Date of Award

Summer 8-2019

Document Type

Thesis

Degree Name

Master of Arts (MA)

Department/Program

Forensic Psychology

Language

English

First Advisor

Jennifer Dysart

Second Reader

Steven Penrod

Third Advisor

Charles Stone

Abstract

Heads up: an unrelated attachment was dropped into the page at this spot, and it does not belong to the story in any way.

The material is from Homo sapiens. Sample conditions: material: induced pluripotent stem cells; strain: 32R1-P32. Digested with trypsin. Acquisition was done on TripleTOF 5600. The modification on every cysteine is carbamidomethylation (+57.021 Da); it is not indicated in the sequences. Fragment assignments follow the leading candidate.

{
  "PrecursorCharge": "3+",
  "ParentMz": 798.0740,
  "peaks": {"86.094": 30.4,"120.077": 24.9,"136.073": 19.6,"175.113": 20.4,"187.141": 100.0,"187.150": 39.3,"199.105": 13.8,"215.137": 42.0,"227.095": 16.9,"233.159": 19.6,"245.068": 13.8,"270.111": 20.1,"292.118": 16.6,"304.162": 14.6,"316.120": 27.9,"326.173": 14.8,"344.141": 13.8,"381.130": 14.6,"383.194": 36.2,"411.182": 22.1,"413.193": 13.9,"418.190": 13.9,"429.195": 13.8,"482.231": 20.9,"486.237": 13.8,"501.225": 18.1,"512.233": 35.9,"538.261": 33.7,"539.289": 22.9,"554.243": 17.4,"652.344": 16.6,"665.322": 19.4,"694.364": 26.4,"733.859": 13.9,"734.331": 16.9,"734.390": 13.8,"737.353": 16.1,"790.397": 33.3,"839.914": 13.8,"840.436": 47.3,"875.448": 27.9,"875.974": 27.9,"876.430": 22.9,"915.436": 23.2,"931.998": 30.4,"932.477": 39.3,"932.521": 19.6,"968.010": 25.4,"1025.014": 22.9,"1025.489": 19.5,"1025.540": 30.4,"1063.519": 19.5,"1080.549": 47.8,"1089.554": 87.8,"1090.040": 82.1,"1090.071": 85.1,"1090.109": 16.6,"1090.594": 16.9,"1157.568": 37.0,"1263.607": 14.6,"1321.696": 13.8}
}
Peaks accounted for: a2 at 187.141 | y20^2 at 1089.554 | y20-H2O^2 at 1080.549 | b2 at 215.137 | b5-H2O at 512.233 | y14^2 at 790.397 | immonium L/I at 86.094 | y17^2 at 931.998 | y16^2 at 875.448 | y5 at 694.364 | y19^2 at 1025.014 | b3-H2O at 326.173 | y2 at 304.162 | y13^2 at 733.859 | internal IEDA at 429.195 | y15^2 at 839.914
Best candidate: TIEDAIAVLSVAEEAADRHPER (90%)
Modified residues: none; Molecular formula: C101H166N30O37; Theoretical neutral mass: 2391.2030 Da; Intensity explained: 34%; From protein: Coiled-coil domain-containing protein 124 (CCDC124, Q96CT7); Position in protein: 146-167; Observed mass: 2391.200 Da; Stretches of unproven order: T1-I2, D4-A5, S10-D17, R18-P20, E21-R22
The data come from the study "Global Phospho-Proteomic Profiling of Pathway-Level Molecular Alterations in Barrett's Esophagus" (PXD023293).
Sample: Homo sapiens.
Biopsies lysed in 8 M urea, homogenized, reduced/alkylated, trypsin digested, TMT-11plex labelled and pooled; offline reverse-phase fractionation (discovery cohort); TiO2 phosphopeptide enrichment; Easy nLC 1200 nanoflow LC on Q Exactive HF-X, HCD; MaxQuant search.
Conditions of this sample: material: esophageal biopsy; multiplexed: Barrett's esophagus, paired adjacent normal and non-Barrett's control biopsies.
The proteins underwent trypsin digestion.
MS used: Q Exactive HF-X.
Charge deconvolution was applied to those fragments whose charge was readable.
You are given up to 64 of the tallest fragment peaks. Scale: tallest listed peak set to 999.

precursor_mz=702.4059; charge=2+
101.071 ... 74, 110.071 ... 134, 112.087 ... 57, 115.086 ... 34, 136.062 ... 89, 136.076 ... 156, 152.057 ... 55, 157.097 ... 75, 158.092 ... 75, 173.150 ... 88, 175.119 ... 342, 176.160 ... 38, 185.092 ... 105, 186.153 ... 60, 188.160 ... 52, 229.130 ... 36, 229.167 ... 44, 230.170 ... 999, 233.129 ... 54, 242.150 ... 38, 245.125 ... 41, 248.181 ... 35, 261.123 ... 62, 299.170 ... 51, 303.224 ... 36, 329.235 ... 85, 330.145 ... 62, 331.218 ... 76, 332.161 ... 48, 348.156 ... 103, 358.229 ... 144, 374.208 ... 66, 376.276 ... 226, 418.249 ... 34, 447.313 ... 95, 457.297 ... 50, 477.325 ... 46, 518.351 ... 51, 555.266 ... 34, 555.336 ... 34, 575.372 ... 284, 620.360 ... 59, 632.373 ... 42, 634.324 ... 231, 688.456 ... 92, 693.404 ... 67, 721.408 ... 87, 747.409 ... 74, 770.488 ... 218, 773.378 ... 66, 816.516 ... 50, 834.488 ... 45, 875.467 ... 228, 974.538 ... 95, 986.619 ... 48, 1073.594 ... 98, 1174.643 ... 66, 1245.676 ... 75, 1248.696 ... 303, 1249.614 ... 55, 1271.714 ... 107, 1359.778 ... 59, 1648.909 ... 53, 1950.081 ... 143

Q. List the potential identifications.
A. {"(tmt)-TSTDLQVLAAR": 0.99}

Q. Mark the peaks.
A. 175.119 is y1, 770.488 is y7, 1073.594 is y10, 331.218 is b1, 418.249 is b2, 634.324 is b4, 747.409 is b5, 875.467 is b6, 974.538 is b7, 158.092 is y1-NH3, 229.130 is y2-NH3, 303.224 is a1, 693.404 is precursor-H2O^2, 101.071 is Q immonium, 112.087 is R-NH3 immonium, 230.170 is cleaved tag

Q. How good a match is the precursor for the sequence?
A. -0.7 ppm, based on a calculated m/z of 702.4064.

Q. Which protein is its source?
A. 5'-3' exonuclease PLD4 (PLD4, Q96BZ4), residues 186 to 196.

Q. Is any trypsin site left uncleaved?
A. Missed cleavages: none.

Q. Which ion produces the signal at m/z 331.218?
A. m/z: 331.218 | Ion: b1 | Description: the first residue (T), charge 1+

911 dispatchers are often the first contact in an emergency, playing a critical role in the investigative process. Presently, a new bill is seeking to nationally reclassify these communications officers, recognizing them as vital first responders, as their initial collection of eyewitness evidence aid in the attainment of crucial information and detailed descriptions of an accident or crime. However, only one study (Kassis, 2017), to date, has examined the training of 911 dispatchers, as well as their self-reported knowledge of the potential influences their language could have on an eyewitness’ memory. While this research highlighted disparities between the perceived role of a dispatcher and the adequacy of their knowledge on eyewitness evidence collection, our overall understanding of these concepts is in its infancy. The current study is a replication and extension of Kassis (2017), aimed to fill this knowledge gap through a survey methodology of 911 dispatchers. Similar to Kassis (2017), the results demonstrated that while a majority of the respondents recognized their role as evidence collectors, they had insufficient knowledge of the fragility of eyewitness memory, specifically the potential harm that “leading” language and post-event information can have on the accuracy of an eyewitness account. Therefore, training and knowledge regarding the collection and preservation of eyewitness memory appears to be largely absent or inadequate among dispatchers. Future directions and potential solutions to this problem are discussed.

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